The photographer of the iconic photograph of Frances Hodgkins has been revealed as Joan Muspratt
Hodgkins lived in Worth Matravers from 1936 – 1939, and painted some of her most important oils in a studio converted from a garden shed in the village.
Linda Gill (ed.), Letters of Frances Hodgkins, 23 July 1937, Letter to Rée Gorer, Sea View Cottage, Worth Matravers, Dorset.
‘I started life here with a studio shed in the garden and one room – now I have spread over half the farmhouse & occupy quite a good little 3 roomed flat which I am decorating & simplifying to a labour saving bareness – with electric light & anthracite stove in the offing – to be installed before the winter. The house is a one time Vicarage, of the starkest kind, it never has had one single debonair touch – It overlooks the channel. The mornings are lovely and I want to paint even before I have finished breakfast’.
In June 2018, whilst tramping on the Jurassic coast near Worth Matravers in search of locations where Hodgkins had painted, Auckland Art Dealer Jonathan Gooderham, made an exciting discovery. After a hot day walking the coastline from Chapman’s Pool to St Aldhelm’s Head, Gooderham was walking back through Worth Matravers village when, in need of refreshment, he spotted the village fete and art exhibition in the Worth Matravers village hall.
He asked the attendant at the art exhibition if she had heard of the New Zealand artist Frances Hodgkins, and was told that the lady at the cake stall may know something. To his surprise, the lady on the sponge cake stall knew a friend who had often talked about Frances Hodgkins. This introduction led to Jessica Sutcliffe who had recently written a book about her mother, Helen Muspratt who had owned a photographic studio in nearby Swanage. In the late 1930’s her sister Joan, took over the studio and specialised in portraits. It was Joan Muspratt who had taken the iconic photograph of Frances wearing a beret and Fairisle jumper. The photograph had been published in her book Face: Shape and Angle, Helen Muspratt, Photographer by Jessica Sutcliffe (ISBN 978 1 5261 0084 9) and is reproduced above with the kind permission of Jessica Sutcliffe.
Joan Muspratt (Quetta, India 1908 – 1957 England) became well-known in Swanage and very much part of the local community. She photographed all the celebrations, carnivals and general happenings in the town. Her images of Purbeck’s wonderful coastline, ancient farmhouses, local quarrymen at work and members of the lifeboat crew provide a fascinating record of daily life at the time in a small seaside town and are still much valued. Many can be found at the local museum.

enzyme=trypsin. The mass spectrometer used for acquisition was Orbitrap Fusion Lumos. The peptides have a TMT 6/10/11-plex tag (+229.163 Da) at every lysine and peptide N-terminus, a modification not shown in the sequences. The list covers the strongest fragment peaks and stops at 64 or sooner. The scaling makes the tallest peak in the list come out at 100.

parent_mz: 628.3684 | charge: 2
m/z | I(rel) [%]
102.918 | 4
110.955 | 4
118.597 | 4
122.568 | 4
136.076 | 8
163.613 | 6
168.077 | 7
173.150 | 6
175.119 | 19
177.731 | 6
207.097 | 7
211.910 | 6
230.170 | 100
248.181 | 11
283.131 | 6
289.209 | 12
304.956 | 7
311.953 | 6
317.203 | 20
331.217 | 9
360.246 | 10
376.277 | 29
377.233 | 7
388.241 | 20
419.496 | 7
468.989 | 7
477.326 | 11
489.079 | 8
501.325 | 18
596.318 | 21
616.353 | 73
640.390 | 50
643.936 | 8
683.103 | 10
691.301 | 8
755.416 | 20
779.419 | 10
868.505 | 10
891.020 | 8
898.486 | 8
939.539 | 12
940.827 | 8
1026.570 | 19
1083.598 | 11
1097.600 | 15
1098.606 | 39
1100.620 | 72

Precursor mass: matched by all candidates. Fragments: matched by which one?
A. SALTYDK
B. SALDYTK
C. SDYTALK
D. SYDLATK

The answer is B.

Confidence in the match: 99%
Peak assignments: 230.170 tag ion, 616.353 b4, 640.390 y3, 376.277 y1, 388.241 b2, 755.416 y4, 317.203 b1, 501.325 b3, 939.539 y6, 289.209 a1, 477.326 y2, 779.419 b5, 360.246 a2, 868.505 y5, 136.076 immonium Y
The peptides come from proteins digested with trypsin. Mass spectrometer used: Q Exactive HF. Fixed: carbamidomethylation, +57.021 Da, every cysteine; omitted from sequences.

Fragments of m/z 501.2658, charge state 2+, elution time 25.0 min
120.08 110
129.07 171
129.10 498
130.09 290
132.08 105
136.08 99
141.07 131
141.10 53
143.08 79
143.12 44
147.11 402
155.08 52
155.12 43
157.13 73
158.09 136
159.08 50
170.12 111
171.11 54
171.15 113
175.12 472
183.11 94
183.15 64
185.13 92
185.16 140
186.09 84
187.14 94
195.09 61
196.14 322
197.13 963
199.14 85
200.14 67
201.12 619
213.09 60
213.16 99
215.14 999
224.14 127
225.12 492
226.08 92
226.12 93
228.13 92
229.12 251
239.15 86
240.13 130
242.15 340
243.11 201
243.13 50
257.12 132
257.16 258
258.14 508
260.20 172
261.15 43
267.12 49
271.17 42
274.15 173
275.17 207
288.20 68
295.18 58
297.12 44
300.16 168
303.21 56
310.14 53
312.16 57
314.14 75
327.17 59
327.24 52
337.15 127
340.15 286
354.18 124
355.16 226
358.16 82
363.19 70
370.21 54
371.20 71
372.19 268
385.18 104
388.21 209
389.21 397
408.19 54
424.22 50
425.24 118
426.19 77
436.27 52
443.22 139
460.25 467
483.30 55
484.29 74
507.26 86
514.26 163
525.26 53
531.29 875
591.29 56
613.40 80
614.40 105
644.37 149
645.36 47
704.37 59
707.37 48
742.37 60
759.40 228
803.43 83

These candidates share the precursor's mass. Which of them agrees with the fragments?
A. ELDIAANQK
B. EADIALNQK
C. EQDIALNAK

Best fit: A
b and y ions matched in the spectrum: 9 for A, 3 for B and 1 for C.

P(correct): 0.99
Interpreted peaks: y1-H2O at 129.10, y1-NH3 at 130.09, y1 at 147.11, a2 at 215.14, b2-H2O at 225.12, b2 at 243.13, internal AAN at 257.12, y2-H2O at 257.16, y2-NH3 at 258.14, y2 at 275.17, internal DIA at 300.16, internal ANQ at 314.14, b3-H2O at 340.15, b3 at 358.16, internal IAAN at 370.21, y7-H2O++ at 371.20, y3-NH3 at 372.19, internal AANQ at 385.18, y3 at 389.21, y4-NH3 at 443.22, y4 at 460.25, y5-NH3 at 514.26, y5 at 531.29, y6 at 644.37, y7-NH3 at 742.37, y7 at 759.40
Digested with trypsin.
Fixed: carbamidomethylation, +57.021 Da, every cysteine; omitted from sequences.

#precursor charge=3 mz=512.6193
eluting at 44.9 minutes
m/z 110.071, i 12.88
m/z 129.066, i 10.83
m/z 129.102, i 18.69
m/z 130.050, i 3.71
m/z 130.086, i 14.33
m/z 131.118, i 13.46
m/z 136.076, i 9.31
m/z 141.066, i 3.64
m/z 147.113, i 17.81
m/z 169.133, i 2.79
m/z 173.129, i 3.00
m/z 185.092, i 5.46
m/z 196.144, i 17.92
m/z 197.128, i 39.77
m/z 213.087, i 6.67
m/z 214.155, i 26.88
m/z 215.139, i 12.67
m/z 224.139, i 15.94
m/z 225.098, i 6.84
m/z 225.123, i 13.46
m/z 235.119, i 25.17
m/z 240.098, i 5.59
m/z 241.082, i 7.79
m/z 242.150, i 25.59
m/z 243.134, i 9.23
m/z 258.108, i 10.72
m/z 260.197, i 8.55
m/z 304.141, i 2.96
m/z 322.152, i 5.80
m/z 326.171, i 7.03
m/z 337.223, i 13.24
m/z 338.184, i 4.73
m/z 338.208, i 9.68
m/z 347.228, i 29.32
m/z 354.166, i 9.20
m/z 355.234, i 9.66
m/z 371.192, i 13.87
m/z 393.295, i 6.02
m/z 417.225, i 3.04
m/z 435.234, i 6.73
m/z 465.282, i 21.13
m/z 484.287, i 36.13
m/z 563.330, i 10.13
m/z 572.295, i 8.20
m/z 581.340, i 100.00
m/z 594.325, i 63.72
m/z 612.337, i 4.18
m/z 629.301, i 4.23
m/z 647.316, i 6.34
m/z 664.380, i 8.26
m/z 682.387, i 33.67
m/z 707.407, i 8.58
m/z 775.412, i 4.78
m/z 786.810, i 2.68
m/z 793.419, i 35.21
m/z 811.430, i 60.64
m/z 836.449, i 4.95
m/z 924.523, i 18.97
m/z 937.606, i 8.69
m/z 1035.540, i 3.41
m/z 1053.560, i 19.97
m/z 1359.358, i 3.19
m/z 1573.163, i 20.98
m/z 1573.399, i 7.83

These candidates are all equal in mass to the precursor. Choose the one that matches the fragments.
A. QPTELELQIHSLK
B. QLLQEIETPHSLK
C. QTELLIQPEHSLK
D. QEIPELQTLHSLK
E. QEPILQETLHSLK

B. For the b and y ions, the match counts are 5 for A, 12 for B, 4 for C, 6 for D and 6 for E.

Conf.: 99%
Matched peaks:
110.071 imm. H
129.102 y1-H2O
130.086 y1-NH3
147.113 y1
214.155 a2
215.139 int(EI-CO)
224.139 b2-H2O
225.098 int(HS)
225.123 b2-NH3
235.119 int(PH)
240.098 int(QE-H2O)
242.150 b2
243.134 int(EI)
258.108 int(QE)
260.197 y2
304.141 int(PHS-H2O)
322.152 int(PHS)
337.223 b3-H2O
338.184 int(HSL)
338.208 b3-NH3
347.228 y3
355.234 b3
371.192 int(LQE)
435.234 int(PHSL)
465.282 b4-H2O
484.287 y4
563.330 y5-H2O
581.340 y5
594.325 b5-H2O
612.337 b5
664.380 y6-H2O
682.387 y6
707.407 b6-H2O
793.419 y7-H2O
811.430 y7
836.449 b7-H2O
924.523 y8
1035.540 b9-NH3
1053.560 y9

The single remaining studio copy of the photograph is fortunate to survive. The studio was extensively damaged by German bombing in 1942 and the majority of the studio’s early slides were destroyed.
Gooderham says, ‘It just shows that researching Frances Hodgkins is like the joining up the threads in a spider’s web. Head in the right direction and with a large helping of serendipity, it is amazing what can be unearthed’!
Jonathan Gooderham, a West Country man by birth, has a longstanding interest in the works of Frances Hodgkins and regularly travels around the West Country of England searching out spots where Frances Hodgkins lived and painted. In June 2019 Gooderham will be exhibiting fourteen newly discovered paintings by Hodgkins at his gallery in Parnell, Auckland. The exhibition, Frances Hodgkins A New Zealand Modernist, opens on Thursday 30 May 2019.
Chapmans Bay, Jurassic Coastline near Worth Matravers
The Village Hall, Worth Matravers, June 2018
ABOUT WORTH MATRAVERS
A lovely village in the Purbeck area of south Dorset, Worth Matravers was the location of the first radar station in Britain. Of much older construction is the late Saxon church of St Nicholas, which boasts a fine Norman chancel arch and interesting medieval carvings.
The settlement was known simply as 'Worth', meaning an enclosure, until the late 14th century. The 'Matravers' part of the name was added in honour of William Matravers, Constable of Corfe Castle.
The village pub is the popular Square and Compass, which began as a pair of 18th-century cottages. Around 1776 the cottages were converted into an alehouse called The Sloop. The name changed to the Square and Compass in 1830. During the period between the two World Wars, the pub was a gathering place for artists such as Augustus John. One unusual feature is a small museum inside the pub, with displays of local history and a large collection of geological samples including locally discovered fossils.
Other interesting buildings in the village include Dunshay Manor, a 17th-century house on the site of a medieval manor.